American Express agree to pay $96 million in credit card compensation
Over 200,000 Spanish-language consumers affected.
Following an investigation by the U.S. Consumer Financial Protection Bureau (CFPB), American Express has been made to pay $96 million for discriminating against credit card customers in Puerto Rico, the U.S. Virgin Islands and the Pacific Territories.
The CFPB said more than 200,000 consumers at two American Express banking subsidiaries in the Spanish-speaking US territories had been affected by the company’s practices, providing them credit and charge terms substandard to those available to mainland customers.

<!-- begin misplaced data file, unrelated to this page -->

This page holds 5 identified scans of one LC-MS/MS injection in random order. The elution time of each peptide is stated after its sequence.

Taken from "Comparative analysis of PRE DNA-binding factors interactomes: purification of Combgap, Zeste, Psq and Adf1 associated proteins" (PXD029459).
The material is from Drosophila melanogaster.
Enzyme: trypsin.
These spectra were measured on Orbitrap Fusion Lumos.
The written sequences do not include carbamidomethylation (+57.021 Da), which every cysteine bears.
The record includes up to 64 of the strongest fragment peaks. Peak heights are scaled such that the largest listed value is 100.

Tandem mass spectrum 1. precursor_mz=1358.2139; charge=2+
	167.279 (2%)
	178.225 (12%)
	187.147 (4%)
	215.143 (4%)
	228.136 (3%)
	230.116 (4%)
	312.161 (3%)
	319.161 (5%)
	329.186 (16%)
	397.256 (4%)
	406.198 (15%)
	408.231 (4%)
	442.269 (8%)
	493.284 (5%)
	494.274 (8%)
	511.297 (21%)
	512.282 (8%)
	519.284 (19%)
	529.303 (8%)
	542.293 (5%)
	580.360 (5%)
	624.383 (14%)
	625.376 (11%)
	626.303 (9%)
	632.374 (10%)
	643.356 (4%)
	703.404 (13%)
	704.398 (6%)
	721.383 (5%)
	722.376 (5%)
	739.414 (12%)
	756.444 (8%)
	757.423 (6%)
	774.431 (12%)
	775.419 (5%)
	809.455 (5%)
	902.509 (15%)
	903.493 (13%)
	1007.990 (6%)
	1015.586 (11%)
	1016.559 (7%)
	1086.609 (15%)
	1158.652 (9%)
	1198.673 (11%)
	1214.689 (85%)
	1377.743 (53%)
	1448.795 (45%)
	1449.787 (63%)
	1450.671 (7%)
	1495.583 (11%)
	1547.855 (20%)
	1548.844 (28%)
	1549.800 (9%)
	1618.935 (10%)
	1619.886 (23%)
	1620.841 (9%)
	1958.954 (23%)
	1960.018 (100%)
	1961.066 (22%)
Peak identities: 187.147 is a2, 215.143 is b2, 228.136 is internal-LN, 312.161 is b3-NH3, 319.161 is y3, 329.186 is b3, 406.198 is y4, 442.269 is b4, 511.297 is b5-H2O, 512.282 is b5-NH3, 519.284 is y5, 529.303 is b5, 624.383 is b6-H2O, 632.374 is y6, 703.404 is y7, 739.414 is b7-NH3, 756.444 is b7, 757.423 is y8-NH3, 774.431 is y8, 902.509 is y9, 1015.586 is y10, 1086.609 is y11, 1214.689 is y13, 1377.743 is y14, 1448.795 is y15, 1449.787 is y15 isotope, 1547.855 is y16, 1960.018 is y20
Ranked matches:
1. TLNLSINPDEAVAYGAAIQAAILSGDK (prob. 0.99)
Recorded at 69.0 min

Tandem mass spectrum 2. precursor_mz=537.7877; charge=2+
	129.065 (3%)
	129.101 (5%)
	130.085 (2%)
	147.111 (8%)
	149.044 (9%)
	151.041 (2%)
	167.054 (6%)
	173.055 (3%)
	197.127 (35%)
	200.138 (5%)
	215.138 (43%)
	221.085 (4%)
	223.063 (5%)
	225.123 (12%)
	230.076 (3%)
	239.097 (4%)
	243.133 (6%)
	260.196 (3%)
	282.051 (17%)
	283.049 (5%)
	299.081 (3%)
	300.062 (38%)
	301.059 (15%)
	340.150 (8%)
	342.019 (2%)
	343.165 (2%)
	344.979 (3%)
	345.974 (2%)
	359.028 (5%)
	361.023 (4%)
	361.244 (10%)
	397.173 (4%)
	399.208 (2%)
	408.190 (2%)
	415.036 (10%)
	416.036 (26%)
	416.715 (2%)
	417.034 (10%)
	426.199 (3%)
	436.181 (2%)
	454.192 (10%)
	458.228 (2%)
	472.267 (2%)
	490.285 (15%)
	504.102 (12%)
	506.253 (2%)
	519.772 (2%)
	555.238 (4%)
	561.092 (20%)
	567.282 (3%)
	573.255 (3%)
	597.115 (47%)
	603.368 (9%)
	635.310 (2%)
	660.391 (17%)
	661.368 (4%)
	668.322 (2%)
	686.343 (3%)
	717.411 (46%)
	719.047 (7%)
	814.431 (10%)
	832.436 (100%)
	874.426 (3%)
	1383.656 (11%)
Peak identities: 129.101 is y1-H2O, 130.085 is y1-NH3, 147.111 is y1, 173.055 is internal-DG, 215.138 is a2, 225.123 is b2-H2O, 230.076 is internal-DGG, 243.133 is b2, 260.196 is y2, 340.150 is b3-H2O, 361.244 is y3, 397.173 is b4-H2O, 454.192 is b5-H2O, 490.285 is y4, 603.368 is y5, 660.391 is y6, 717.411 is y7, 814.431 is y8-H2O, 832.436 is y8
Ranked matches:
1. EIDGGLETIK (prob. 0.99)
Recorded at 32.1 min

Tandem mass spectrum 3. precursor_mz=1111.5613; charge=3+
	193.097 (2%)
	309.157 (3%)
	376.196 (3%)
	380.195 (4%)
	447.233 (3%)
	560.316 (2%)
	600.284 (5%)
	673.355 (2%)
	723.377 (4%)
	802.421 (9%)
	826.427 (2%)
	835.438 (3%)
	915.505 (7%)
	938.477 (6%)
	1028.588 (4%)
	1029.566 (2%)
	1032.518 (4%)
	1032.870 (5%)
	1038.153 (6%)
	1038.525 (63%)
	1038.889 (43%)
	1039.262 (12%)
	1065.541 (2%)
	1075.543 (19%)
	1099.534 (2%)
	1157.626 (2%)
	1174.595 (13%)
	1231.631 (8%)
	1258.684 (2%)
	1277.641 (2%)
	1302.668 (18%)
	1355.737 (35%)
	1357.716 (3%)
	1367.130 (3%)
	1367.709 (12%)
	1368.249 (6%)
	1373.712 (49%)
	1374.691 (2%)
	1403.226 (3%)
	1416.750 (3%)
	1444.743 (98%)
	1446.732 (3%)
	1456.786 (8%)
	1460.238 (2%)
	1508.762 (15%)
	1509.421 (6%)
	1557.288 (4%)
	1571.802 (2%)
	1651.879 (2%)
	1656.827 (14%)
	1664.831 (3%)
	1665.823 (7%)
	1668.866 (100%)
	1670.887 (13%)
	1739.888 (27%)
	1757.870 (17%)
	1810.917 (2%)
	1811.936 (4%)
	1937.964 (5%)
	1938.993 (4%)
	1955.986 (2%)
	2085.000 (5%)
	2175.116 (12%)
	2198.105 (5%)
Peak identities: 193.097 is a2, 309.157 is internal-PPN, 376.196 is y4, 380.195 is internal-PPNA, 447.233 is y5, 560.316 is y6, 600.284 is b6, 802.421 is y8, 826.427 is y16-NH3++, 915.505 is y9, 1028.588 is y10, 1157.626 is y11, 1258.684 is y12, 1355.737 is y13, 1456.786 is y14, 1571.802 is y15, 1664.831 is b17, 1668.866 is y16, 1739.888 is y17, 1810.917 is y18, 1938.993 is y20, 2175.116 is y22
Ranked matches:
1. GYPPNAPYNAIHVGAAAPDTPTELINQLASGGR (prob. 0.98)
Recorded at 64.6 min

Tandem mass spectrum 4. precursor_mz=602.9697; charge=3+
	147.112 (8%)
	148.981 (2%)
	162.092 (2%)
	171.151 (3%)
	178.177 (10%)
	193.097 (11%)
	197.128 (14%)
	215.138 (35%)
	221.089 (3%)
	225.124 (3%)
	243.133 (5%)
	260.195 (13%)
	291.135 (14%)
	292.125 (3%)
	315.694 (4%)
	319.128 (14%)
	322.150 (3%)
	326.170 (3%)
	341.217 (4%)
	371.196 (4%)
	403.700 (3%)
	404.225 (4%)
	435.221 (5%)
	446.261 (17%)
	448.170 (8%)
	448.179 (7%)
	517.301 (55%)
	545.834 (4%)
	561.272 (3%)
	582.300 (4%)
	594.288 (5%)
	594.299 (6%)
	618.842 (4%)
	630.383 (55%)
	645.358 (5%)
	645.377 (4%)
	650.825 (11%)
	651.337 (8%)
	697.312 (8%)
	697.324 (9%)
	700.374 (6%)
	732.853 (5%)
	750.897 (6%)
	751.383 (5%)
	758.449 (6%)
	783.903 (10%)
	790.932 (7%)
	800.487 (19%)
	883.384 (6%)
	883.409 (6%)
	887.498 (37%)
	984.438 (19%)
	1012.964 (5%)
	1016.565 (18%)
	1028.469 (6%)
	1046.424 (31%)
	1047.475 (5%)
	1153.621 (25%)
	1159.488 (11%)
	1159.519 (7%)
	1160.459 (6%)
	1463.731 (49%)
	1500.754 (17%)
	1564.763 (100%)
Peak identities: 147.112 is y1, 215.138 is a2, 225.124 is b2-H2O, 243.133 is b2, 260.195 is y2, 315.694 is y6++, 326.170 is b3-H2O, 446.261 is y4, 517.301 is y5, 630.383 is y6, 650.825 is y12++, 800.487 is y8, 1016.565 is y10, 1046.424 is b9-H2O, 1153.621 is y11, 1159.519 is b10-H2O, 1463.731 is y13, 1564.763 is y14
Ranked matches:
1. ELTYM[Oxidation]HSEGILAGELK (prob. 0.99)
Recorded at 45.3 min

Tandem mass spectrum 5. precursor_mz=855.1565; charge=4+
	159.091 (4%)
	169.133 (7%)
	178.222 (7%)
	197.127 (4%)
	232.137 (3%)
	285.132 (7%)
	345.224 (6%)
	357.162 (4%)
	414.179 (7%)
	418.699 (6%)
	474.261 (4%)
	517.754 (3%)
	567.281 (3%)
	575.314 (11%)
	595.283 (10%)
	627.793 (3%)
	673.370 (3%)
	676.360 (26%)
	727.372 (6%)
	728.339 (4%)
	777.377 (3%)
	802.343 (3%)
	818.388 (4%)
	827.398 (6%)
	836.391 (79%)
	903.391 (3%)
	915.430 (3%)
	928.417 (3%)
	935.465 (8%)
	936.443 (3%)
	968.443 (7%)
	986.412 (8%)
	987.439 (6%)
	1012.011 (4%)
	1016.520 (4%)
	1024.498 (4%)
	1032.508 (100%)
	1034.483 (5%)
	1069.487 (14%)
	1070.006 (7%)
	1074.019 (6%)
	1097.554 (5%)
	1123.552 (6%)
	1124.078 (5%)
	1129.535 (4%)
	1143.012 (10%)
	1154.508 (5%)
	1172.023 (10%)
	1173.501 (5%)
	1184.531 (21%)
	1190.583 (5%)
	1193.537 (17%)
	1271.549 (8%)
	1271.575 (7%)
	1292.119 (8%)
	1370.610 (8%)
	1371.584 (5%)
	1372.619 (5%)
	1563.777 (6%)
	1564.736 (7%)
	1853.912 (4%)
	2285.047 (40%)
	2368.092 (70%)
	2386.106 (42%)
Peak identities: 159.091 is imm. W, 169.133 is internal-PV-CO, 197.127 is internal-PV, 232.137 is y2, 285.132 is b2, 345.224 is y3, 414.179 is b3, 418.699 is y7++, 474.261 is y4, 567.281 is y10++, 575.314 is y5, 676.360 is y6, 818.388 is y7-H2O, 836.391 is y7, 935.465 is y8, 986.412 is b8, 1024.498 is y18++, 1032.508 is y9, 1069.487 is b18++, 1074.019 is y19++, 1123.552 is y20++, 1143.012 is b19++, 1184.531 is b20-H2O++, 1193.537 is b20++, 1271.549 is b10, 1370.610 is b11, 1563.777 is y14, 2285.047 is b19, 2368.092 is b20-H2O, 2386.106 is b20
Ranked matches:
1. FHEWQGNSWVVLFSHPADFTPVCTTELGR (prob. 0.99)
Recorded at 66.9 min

American Express agreed to resolve the issues, which grew out of an internal review that the company began in 2012. The review determined that certain cards issued in those markets did not uniformly have the same terms, conditions and features as the cards the company offered in the Continental United States.
In 2013, American Express reported this matter to the CFPB and changed the terms and features of these cards to match its mainland products. Between 2013 and 2016, the company provided around $95 million in compensation to affected customers.
However, in a statement American Express said it “absolutely does not agree” with the claims of discrimination.
The CFPB has also ordered American Express to pay an additional $1 million in compensation and establish new principles to ensure the terms of its credit cards do not discriminate against anyone in the future.